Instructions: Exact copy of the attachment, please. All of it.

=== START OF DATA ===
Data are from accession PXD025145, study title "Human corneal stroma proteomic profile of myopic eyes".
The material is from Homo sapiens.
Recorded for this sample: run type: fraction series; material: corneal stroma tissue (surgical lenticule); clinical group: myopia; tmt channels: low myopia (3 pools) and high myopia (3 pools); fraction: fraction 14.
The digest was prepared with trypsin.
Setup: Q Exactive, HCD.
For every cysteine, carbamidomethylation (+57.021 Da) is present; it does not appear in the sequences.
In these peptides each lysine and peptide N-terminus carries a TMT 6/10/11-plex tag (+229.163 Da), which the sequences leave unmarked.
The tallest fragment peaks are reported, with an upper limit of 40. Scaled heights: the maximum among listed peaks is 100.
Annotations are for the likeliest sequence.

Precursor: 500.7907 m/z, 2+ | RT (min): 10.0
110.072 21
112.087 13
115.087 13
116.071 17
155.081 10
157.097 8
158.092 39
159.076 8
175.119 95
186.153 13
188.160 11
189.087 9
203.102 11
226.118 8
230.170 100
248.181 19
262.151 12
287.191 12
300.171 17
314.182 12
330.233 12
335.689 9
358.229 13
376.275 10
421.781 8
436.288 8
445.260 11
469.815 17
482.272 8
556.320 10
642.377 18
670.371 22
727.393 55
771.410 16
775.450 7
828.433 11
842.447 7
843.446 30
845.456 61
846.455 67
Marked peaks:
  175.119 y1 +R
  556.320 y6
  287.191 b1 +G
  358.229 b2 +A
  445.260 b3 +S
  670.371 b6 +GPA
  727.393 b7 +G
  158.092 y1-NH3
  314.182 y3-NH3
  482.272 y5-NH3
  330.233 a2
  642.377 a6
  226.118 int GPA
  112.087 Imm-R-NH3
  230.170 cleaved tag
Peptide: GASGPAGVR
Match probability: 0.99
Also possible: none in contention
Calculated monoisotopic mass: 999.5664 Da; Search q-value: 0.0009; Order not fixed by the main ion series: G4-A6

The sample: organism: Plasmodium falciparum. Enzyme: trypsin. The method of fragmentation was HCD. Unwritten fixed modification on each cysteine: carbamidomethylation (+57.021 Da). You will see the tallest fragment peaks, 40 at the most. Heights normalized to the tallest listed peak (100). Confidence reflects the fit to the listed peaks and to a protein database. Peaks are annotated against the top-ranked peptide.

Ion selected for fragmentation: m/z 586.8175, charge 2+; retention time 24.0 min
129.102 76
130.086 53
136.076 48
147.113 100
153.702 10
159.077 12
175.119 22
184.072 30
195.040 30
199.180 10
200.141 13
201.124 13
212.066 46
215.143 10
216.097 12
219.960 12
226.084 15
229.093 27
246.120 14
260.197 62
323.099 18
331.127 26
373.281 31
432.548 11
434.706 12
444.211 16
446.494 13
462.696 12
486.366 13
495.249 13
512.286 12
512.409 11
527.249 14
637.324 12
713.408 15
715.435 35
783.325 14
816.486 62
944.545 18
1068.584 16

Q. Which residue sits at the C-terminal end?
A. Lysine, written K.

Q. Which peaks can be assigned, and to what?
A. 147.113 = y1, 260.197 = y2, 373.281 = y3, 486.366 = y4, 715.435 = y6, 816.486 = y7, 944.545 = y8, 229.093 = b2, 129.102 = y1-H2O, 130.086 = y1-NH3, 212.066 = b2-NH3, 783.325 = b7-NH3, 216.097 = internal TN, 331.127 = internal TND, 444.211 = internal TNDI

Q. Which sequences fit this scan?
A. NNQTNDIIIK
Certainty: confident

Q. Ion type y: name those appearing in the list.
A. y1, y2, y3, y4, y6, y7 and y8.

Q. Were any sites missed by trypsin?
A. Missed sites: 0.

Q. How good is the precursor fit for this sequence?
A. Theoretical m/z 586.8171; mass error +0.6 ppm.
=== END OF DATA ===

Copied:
Data are from accession PXD025145, study title "Human corneal stroma proteomic profile of myopic eyes".
The material is from Homo sapiens.
Recorded for this sample: run type: fraction series; material: corneal stroma tissue (surgical lenticule); clinical group: myopia; tmt channels: low myopia (3 pools) and high myopia (3 pools); fraction: fraction 14.
The digest was prepared with trypsin.
Setup: Q Exactive, HCD.
For every cysteine, carbamidomethylation (+57.021 Da) is present; it does not appear in the sequences.
In these peptides each lysine and peptide N-terminus carries a TMT 6/10/11-plex tag (+229.163 Da), which the sequences leave unmarked.
The tallest fragment peaks are reported, with an upper limit of 40. Scaled heights: the maximum among listed peaks is 100.
Annotations are for the likeliest sequence.

Precursor: 500.7907 m/z, 2+ | RT (min): 10.0
110.072 21
112.087 13
115.087 13
116.071 17
155.081 10
157.097 8
158.092 39
159.076 8
175.119 95
186.153 13
188.160 11
189.087 9
203.102 11
226.118 8
230.170 100
248.181 19
262.151 12
287.191 12
300.171 17
314.182 12
330.233 12
335.689 9
358.229 13
376.275 10
421.781 8
436.288 8
445.260 11
469.815 17
482.272 8
556.320 10
642.377 18
670.371 22
727.393 55
771.410 16
775.450 7
828.433 11
842.447 7
843.446 30
845.456 61
846.455 67
Marked peaks:
  175.119 y1 +R
  556.320 y6
  287.191 b1 +G
  358.229 b2 +A
  445.260 b3 +S
  670.371 b6 +GPA
  727.393 b7 +G
  158.092 y1-NH3
  314.182 y3-NH3
  482.272 y5-NH3
  330.233 a2
  642.377 a6
  226.118 int GPA
  112.087 Imm-R-NH3
  230.170 cleaved tag
Peptide: GASGPAGVR
Match probability: 0.99
Also possible: none in contention
Calculated monoisotopic mass: 999.5664 Da; Search q-value: 0.0009; Order not fixed by the main ion series: G4-A6

The sample: organism: Plasmodium falciparum. Enzyme: trypsin. The method of fragmentation was HCD. Unwritten fixed modification on each cysteine: carbamidomethylation (+57.021 Da). You will see the tallest fragment peaks, 40 at the most. Heights normalized to the tallest listed peak (100). Confidence reflects the fit to the listed peaks and to a protein database. Peaks are annotated against the top-ranked peptide.

Ion selected for fragmentation: m/z 586.8175, charge 2+; retention time 24.0 min
129.102 76
130.086 53
136.076 48
147.113 100
153.702 10
159.077 12
175.119 22
184.072 30
195.040 30
199.180 10
200.141 13
201.124 13
212.066 46
215.143 10
216.097 12
219.960 12
226.084 15
229.093 27
246.120 14
260.197 62
323.099 18
331.127 26
373.281 31
432.548 11
434.706 12
444.211 16
446.494 13
462.696 12
486.366 13
495.249 13
512.286 12
512.409 11
527.249 14
637.324 12
713.408 15
715.435 35
783.325 14
816.486 62
944.545 18
1068.584 16

Q. Which residue sits at the C-terminal end?
A. Lysine, written K.

Q. Which peaks can be assigned, and to what?
A. 147.113 = y1, 260.197 = y2, 373.281 = y3, 486.366 = y4, 715.435 = y6, 816.486 = y7, 944.545 = y8, 229.093 = b2, 129.102 = y1-H2O, 130.086 = y1-NH3, 212.066 = b2-NH3, 783.325 = b7-NH3, 216.097 = internal TN, 331.127 = internal TND, 444.211 = internal TNDI

Q. Which sequences fit this scan?
A. NNQTNDIIIK
Certainty: confident

Q. Ion type y: name those appearing in the list.
A. y1, y2, y3, y4, y6, y7 and y8.

Q. Were any sites missed by trypsin?
A. Missed sites: 0.

Q. How good is the precursor fit for this sequence?
A. Theoretical m/z 586.8171; mass error +0.6 ppm.